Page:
Friday, January 28, 2011

Let's Do Big Things- Save the Snake

photo credit BLM
By Nicole Cordan
Policy and Legal Director
Save Our Wild Salmon

In State of the Union address, President Obama’s salmon joke invoked the spirit of a cherished creature, and through it a culture, a way-of-life, and a bit of our American history – all of which has resonated throughout the country.  While the President might have been off a bit in his facts, he is right that current salmon policies and salmon agencies are inefficient, have wasted money, have cost jobs, and have failed to recover the Northwest’s signature species.   And he is also right to suggest that it’s time for a change.  But what the President didn’t say, and perhaps part of the answer to why his punchline had such a big impact, is what’s at stake if he doesn’t change course on salmon.

From the peaks of the Grand Tetons where it is born, through Yellowstone National Park, across the Continental Divide and then into the rugged mountains of Idaho, northeastern Oregon and southeastern Washington, the Snake River and its tributaries form one of the most important habitats in America.  The Snake River Basin is the highest, wildest, most intact salmon spawning and rearing habitat left in the lower 48 states and it is home to one-of-a-kind salmon – salmon that climb higher and travel further than any other salmon on earth – as well as more than a dozen other endangered species.

The Endangered Species Coalition report, It’s Getting Hot Out There, listed this area as one of the top 10 places in the country to protect for endangered species in a warming world.  It’s no surprise why: this special place, nestled in the mountains of the Pacific Northwest, is a Noah’s Ark for salmon.  While lower elevation salmon habitats in the Columbia River Basin are expected to warm to temperatures too hot to sustain salmon, the Snake River Basin’s waters will remain cool, allowing salmon to survive, thrive, and reseed the rest of the Columbia River. 

This is what’s at stake: these one-of-a-kind creatures and this unparalleled place will be lost to future generations if this generation – this administration – doesn’t change course.

photo credit BLM
Four federal dams on the lower part of the Snake River wreak havoc on salmon migrating to and from this Noah’s Ark.  Just four dams – in a basin which is known as the most dammed watershed on Earth with about 250 large dams – need to be removed to ensure the survival of these magnificent creatures, the more than 140 other species that they feed, the unique place they call home, and the jobs, families and communities that rely on them.

Four dams -- it doesn’t seem like too much to ask, does it?

I’m not suggesting that this path – the path of removing four dams – will be easy.  But given the consequences – the loss if we choose not to protect and reconnect this special place to the creatures that feed it and feed us – the action becomes essential.  And as the President told us in his State of the Union address, it won’t necessarily be easy to build a better future.  But, build a better future we must.  It is a responsibility we hold for the next generation.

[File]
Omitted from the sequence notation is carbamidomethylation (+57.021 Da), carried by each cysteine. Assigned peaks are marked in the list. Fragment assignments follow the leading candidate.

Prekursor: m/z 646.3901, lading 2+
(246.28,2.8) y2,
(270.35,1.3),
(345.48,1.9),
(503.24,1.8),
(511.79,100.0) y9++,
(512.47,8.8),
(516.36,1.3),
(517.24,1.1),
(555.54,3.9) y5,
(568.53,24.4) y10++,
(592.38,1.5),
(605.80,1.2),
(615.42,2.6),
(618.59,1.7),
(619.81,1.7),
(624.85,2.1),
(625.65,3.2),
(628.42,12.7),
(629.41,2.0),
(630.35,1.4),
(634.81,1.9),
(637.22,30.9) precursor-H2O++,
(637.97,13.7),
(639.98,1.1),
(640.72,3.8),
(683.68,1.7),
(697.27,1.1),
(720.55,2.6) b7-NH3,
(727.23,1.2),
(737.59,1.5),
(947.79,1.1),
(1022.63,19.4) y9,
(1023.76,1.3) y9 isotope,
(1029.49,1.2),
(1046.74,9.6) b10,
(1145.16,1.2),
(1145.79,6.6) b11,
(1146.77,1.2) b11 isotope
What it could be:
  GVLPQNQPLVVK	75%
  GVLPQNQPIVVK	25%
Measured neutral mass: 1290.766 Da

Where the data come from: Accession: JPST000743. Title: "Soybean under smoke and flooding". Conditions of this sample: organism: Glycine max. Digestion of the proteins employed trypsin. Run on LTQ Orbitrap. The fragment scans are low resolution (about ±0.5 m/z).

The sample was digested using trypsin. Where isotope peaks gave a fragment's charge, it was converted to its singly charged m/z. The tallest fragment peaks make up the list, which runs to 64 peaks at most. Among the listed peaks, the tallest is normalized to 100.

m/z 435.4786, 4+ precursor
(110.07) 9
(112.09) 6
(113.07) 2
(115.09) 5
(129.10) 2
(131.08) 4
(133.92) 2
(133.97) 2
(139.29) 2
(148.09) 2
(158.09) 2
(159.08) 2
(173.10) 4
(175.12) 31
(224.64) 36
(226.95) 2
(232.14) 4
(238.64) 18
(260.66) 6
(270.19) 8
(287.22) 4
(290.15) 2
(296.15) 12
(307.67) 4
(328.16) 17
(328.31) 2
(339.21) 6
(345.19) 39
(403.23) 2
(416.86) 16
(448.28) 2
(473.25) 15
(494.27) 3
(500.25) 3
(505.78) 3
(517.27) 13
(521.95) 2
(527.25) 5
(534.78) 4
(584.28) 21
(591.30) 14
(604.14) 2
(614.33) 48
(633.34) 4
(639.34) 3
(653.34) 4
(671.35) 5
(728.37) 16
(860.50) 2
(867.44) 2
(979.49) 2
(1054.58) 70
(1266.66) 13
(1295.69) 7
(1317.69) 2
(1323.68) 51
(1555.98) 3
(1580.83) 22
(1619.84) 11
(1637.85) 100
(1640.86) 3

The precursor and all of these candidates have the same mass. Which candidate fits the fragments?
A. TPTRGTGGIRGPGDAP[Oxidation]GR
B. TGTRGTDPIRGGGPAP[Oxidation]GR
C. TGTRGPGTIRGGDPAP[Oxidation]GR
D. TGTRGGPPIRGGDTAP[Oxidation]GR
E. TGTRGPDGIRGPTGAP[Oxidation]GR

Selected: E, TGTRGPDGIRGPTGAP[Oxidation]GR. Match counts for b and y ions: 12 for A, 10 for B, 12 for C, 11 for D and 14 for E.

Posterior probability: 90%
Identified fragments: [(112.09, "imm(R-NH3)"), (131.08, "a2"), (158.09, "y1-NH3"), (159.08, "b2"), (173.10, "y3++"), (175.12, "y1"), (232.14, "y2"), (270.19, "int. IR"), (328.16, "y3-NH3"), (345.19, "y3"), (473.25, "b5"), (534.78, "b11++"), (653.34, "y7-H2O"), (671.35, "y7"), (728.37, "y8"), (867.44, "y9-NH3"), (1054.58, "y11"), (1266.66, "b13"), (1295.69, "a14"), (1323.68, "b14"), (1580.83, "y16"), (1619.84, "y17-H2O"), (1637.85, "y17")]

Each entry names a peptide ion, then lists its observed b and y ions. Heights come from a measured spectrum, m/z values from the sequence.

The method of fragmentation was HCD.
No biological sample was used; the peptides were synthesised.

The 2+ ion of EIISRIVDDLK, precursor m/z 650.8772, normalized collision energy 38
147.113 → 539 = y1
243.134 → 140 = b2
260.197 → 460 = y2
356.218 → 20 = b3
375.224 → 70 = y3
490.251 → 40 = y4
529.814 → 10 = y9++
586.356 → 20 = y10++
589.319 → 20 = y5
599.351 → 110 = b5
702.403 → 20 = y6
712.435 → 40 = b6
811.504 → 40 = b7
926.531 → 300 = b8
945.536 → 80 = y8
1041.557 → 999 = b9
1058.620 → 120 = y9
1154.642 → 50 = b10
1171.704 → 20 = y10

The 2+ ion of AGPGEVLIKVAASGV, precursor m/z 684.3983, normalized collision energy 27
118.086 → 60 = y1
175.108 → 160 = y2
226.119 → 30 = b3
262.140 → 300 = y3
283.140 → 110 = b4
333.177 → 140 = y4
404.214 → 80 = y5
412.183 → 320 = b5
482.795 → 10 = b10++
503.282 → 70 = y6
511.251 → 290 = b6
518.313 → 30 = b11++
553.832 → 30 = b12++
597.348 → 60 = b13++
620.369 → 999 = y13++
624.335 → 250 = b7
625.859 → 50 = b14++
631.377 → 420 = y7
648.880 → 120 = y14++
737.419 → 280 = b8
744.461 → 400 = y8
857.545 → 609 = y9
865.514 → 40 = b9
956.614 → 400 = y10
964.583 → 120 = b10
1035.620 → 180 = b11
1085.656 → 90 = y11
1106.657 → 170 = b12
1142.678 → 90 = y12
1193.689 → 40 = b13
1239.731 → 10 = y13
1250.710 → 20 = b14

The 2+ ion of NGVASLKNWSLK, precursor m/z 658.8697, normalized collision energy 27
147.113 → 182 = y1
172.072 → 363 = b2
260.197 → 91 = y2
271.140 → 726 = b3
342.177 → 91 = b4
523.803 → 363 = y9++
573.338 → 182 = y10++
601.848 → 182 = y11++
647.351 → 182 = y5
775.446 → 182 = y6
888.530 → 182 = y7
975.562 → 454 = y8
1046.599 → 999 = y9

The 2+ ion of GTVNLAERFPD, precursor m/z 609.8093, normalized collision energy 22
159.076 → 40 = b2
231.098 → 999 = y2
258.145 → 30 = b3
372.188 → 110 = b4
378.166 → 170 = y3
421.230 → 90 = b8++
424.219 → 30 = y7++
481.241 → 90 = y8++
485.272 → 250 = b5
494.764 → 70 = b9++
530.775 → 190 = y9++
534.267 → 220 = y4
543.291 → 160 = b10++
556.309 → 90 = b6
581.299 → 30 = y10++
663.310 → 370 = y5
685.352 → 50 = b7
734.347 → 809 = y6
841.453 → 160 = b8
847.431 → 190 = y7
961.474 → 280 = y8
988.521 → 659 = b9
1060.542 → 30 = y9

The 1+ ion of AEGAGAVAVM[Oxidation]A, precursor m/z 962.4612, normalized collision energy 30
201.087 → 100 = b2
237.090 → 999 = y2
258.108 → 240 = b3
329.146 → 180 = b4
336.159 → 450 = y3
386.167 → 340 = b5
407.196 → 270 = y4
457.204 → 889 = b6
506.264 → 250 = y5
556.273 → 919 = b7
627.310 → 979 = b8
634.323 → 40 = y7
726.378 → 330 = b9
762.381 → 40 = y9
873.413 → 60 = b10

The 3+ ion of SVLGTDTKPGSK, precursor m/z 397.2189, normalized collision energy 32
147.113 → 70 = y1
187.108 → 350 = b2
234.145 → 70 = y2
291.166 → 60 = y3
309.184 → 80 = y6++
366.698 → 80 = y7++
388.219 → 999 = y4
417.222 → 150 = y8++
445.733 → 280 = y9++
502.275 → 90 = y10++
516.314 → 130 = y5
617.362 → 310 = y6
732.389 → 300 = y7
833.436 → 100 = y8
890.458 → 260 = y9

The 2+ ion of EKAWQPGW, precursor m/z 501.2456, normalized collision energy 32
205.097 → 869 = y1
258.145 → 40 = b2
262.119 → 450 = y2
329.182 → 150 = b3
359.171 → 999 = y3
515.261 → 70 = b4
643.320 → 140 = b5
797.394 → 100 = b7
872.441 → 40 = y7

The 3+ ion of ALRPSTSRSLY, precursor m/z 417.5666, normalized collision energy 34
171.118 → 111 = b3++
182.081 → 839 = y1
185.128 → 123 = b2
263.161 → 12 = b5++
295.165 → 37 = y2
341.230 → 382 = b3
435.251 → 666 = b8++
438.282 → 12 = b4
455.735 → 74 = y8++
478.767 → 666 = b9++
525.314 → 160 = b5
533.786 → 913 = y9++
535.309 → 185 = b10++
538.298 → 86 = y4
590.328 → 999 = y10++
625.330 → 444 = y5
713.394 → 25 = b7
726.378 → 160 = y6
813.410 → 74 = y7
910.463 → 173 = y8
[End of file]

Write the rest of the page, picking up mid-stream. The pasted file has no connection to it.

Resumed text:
In its Spring 2010 Special Issue, Newsweek chose Columbia-Snake River salmon as one of its top 100 places/things to see before they are gone due to climate change. These fish and their rivers were one of just seven such places in the United States. 

One of the top seven.  One of the top ten. 

We are the last generation that gets to decide whether Snake River salmon will exist for our children, and their children.  It is an awesome responsibility.  I want to tell my daughter that we did everything we could to save these creatures for her.  I don’t want to tell her that we had the choice, but we decided to do nothing, or too little, or to stick with the status quo, because it was simply too hard to do what was needed.

The President also reminded us – inspiring some of us – that we are a nation “where anything is possible.  We do big things.  From the earliest days of our founding, America has been the story of ordinary people who dare to dream.  That’s how we win the future.”

Let’s dare to dream of a future where Snake River salmon continue to swim through our Northwest waters, feeding us, our ancient forests, and the more than 140 other species that depend on them for their survival.  Let’s do big things – let’s remove those four dams and bring wild salmon back to our rivers, and good jobs back to our coastal and rural communities.  And let’s win the future – for ourselves and for the generations who come after us.   

This is a guest post by Save Our Wild Salmon, as part of our occasional series from Endangered Species Coalition member organizations

Friday, January 21, 2011

Operation Migration-Whoopers in Flight

By Mark Chenoweth
photo credit Mark Chenoweth

The whooping crane (Grus americana) is North America's tallest bird, with some approaching 5 feet in height. The whoopers can live for 30 years or more in the wild and are highly endangered.
The total population of wild and captive whoopers is estimated at 535.

The Whooping Crane Eastern Partnership (WCEP) is comprised of 9 groups including the Wisconsin Department of Natural Resources, US Fish, the International Crane Foundation, Operation Migration, the US Geological Survey folks at Patuxent, MD, and more. The group partners and makes decisions to hatch, raise and train these highly endangered whooping crane chicks in a 'captive' environment.  Those who rear, train and fly amongst the whoopers wear white, baggy costumes that hide the human form. This keeps the birds in a wild state, or at least so believe their human handlers!